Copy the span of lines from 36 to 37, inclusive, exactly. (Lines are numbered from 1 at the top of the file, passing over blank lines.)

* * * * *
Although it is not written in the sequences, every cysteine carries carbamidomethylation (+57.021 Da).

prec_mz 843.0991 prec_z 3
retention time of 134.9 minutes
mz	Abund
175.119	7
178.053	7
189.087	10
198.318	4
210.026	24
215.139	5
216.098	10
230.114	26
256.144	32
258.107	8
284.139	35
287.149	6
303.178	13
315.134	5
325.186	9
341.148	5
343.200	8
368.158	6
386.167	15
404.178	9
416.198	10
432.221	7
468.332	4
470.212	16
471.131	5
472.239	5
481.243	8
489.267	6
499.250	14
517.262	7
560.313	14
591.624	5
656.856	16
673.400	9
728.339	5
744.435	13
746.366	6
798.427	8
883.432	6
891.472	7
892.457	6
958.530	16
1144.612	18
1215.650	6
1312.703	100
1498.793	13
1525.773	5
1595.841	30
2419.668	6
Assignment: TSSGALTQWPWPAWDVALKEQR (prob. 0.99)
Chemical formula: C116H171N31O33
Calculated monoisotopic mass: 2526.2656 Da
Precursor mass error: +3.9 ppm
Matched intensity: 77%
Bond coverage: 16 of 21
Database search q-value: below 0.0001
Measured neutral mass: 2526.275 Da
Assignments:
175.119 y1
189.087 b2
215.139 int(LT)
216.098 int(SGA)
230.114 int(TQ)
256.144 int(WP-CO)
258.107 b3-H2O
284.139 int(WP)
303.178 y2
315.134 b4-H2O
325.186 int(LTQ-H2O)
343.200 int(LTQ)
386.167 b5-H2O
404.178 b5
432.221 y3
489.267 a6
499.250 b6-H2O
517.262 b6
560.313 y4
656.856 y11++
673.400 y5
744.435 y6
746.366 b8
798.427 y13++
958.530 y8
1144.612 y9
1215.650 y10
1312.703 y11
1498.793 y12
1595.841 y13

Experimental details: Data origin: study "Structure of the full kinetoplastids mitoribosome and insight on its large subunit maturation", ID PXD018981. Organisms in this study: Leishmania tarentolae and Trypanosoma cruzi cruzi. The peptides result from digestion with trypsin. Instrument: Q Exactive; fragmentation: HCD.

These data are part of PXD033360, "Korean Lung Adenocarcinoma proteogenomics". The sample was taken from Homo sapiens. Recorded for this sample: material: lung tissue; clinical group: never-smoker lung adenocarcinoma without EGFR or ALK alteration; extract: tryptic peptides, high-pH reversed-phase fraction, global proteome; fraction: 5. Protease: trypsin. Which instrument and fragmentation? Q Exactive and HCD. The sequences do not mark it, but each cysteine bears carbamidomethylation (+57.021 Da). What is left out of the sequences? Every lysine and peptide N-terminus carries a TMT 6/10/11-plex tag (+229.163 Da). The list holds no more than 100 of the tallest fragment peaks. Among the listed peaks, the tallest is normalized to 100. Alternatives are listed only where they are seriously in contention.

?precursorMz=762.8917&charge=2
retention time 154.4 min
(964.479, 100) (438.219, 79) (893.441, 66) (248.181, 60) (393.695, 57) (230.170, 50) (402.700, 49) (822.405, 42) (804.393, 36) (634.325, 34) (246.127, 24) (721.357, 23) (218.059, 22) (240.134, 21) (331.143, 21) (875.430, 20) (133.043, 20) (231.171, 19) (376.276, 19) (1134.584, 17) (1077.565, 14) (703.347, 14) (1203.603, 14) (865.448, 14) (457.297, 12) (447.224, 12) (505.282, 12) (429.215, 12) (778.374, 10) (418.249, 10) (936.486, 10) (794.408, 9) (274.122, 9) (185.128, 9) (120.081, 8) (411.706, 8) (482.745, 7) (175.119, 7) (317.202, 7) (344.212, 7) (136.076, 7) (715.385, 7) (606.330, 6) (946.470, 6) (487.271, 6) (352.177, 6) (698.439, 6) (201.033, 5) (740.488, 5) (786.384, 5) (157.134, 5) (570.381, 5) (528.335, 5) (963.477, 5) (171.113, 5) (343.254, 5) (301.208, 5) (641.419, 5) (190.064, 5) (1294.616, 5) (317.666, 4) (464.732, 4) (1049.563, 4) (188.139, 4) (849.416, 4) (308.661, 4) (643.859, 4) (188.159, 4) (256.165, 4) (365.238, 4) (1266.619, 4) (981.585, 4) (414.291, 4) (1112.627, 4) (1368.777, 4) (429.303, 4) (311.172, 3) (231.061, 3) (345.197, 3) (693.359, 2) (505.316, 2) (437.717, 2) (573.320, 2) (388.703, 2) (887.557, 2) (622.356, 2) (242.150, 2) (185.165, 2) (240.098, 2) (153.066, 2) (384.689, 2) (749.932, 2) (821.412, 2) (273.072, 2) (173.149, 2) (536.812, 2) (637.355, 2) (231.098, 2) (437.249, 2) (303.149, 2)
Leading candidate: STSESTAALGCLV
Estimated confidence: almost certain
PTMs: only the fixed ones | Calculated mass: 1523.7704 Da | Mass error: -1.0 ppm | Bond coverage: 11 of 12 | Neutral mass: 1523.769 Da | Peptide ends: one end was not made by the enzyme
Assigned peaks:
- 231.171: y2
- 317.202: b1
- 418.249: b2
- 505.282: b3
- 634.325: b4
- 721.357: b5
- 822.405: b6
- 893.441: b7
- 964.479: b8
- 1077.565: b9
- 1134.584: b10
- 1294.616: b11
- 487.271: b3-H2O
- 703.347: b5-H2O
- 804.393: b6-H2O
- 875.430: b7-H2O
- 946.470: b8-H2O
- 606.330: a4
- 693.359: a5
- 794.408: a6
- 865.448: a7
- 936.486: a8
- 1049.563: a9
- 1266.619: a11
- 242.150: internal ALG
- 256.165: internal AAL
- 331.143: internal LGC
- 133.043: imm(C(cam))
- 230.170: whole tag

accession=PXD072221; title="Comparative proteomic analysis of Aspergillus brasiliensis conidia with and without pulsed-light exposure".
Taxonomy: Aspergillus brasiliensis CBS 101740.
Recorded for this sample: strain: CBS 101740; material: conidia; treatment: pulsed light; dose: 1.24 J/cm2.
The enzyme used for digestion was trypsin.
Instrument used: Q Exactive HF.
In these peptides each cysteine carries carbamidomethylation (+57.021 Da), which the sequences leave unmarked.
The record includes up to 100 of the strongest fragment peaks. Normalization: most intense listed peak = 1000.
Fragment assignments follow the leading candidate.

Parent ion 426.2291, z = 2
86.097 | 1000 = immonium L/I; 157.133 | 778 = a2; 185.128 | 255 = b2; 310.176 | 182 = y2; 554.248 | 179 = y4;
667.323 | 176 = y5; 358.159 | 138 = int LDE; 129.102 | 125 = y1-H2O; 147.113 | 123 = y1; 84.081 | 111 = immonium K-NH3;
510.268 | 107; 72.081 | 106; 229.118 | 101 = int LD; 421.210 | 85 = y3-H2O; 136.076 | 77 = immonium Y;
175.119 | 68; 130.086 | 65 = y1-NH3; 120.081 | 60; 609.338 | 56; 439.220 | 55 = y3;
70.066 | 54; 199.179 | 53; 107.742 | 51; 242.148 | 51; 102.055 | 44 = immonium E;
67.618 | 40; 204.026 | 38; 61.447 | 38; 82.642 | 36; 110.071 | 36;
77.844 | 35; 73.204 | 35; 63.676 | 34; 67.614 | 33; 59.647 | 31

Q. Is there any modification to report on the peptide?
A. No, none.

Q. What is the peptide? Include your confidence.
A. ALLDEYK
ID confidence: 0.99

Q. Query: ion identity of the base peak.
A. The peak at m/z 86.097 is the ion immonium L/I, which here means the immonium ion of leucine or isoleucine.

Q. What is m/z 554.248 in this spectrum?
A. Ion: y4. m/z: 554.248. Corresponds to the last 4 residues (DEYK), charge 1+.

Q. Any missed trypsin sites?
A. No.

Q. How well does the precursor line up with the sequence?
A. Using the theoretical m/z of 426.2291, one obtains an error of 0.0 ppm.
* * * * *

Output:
591.624	5
656.856	16